Codeta has become the most recent online gambling operator to join the mass exodus of iGaming brands from Australia’s market. iGaming affiliates of the casino have also been informed that Codeta will no longer be accepting Aussie players from September 15 onwards.
No new registrations at Codeta will be accepted past the aforementioned date, according to the popular casino brand. Additionally, existing players at the casino were encouraged to withdraw all of the funds in their accounts before September 14.
Codeta, a brand licensed by the Malta Gaming Authority, the UK Gambling Commission and Curacao, is a relatively new brand in the iGaming space. The operator focuses mainly on live casino table games, but also offers traditional online slots and casino games as well.
Strict New Regulations Cause Mass Operator Exodus
The news about Codeta’s departure has come at a time when a total reform of Australia’s gambling regulatory framework is currently being completed. The new regulations, which were given the green light from the Senate in August, are removing unlicensed operators and games from the ‘grey market’ label, and instead labelling them as black market – in other words, illegal.
Foreign operators that have been offering their services to Australians without local licensing will now no longer be able to do this legally, according to the nation’s original online gambling law, the Interactive Gambling Act of 2001.
As a result of the strict new regulations, numerous iGaming companies have abandoned the Australian market, causing a mass exodus that has left thousands of Australians with very limited options in terms of safe and varied gambling environments.
Operators like Mansion Group, 888poker, partypoker, and Gaming Innovation Group have already closed their local websites. Meanwhile, LeoVegas and PokerStars are among the brands that are set to leave the tight new market over the course of this month.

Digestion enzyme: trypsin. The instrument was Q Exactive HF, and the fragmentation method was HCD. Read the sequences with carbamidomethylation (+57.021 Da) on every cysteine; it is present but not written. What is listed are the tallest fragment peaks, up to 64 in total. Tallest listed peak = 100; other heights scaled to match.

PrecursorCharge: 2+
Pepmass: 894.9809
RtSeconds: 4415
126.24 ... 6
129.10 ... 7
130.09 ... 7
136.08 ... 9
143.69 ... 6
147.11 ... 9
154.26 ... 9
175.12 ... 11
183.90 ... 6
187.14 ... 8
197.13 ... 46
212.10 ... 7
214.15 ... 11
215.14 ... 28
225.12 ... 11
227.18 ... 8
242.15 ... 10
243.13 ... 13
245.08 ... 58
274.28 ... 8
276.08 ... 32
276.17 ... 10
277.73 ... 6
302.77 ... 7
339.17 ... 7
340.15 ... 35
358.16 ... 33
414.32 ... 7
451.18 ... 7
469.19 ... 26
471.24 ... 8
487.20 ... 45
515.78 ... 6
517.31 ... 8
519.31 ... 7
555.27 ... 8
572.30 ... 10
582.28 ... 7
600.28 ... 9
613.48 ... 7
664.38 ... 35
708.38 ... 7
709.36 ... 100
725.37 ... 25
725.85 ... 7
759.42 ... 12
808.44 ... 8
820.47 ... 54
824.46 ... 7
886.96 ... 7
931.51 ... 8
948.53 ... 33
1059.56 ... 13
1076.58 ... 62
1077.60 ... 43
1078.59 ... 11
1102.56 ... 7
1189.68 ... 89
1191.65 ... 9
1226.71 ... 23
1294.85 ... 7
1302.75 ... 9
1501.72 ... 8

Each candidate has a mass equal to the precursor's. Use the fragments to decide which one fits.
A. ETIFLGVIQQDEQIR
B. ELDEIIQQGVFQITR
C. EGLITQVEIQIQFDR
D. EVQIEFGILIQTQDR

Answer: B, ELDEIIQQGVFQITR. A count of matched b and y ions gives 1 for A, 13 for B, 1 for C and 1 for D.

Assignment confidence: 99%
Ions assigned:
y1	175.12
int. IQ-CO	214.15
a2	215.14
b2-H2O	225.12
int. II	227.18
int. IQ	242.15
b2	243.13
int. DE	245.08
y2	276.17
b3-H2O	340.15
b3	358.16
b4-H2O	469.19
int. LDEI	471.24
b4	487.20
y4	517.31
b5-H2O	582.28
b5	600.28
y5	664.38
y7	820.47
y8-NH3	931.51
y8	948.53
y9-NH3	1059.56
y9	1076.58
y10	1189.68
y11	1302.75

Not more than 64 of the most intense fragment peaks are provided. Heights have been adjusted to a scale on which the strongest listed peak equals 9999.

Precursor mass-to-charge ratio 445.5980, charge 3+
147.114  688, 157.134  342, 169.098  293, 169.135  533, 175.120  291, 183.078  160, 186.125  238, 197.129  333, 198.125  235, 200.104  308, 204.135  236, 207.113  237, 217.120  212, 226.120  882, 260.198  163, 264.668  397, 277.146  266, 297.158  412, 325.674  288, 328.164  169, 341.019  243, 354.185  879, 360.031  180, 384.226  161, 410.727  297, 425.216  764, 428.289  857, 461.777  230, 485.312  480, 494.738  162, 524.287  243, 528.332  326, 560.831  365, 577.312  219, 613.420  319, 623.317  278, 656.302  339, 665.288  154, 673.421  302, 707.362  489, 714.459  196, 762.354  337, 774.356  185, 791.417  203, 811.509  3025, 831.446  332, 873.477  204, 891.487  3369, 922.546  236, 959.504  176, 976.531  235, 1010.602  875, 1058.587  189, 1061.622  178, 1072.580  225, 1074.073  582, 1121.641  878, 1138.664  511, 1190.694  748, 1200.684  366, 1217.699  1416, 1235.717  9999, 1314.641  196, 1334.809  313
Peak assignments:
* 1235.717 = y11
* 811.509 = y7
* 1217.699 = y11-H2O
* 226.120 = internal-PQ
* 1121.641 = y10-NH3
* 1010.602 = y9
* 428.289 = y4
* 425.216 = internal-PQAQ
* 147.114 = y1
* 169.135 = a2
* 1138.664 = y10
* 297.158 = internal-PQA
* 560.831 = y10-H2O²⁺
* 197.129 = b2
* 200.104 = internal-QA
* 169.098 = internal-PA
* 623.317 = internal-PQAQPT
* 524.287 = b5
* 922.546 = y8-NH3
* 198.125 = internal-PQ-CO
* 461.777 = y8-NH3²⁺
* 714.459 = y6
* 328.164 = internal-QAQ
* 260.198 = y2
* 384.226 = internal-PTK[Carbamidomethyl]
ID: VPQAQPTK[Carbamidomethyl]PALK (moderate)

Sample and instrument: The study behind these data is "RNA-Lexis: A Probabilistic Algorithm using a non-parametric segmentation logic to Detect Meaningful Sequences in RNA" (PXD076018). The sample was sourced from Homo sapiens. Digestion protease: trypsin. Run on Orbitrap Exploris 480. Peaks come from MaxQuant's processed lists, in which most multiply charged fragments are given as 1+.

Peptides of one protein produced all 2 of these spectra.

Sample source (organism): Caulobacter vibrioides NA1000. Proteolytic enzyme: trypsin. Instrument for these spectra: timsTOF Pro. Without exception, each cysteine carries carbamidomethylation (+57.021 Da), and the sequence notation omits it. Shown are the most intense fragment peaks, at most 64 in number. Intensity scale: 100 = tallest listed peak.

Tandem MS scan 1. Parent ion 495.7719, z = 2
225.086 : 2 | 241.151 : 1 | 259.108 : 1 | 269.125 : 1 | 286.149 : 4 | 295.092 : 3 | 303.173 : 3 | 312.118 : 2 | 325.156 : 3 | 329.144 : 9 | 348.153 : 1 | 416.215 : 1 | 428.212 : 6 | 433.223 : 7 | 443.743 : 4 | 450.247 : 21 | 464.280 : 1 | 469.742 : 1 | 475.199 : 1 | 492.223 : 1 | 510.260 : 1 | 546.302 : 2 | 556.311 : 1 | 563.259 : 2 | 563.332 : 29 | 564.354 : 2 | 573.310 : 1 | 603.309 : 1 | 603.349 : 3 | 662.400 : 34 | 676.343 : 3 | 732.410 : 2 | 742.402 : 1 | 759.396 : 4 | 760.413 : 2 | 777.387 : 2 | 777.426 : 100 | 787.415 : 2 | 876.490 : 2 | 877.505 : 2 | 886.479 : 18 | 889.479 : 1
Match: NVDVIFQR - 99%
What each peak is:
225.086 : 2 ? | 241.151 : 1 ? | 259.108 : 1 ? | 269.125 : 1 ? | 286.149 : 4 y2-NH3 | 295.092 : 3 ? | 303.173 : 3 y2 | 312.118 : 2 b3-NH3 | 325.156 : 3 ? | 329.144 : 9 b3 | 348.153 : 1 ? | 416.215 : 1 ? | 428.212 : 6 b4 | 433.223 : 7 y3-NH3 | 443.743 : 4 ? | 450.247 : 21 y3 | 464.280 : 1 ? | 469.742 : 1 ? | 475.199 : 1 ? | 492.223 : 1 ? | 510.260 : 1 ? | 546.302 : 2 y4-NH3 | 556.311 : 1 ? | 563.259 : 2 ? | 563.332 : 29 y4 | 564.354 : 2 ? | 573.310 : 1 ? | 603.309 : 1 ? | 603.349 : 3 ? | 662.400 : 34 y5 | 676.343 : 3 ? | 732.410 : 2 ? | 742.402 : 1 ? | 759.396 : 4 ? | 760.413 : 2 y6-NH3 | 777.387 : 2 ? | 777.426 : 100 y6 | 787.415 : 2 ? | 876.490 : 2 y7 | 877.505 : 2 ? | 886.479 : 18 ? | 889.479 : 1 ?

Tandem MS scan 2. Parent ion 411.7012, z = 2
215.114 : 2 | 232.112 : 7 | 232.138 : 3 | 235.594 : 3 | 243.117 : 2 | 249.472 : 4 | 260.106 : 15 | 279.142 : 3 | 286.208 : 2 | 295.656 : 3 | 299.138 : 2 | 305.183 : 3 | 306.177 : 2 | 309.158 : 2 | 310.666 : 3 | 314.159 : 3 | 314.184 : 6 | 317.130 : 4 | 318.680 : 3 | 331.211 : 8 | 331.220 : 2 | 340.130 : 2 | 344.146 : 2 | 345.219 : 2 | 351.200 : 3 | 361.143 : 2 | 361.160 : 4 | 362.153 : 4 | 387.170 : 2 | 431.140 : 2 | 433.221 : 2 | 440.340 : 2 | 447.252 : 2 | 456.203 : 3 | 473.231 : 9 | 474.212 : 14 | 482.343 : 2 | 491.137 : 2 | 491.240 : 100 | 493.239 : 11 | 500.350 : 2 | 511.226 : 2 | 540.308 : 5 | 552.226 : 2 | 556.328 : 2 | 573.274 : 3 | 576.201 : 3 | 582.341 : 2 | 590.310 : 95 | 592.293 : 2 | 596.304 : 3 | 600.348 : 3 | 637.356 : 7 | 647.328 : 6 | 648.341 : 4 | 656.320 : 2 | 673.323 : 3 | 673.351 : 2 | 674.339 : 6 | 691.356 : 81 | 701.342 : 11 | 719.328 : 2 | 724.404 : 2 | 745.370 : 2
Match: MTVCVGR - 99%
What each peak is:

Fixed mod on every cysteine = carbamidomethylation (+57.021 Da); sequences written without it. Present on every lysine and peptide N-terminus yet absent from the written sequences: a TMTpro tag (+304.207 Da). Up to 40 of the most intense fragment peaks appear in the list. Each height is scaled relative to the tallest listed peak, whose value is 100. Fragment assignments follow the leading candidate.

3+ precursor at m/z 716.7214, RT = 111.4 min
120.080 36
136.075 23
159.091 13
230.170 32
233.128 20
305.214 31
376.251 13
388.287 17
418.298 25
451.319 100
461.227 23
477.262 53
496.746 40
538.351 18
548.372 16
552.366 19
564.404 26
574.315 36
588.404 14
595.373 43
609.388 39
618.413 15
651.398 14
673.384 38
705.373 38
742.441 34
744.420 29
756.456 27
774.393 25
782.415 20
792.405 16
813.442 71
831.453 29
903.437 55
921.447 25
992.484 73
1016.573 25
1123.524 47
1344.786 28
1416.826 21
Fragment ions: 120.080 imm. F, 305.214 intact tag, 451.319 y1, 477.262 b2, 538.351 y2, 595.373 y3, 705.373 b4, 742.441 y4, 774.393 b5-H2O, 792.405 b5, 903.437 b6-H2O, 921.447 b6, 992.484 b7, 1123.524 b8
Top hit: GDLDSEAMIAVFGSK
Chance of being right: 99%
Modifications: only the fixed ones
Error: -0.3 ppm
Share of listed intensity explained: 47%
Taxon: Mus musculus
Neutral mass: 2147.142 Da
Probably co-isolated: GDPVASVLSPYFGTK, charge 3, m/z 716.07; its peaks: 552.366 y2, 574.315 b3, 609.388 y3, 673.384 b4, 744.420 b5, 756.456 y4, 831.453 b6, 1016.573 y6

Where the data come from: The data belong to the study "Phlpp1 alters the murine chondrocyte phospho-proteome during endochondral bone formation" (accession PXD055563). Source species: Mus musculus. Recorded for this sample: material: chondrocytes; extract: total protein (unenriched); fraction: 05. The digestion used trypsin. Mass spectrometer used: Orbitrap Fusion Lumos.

WA Implements Hefty New 15% PoC Taxes
Under recently amended laws, licensed online betting and casino gaming will remain legal in Australia. However, online bookies may face tough times ahead – particularly those that operate in Western Australia.
Lawmakers in the state have just announced that they will introduce a 15% point of consumption tax on operators that serve local punters. The same tax was implemented in South Australia in July this year, and UK-facing operators also pay this PoC tax based on consumption and not the point of supply.
Responsible Wagering Australia is not pleased about the news, noting that it is disappointed in Western Australia’s decision and that the burden of the new tax may well be passed down to customers. The PoC tax will make WA one of the world’s most pricey regulated iGaming jurisdictions, with operators being forced to pay around 40% of their revenues from local punters to the state.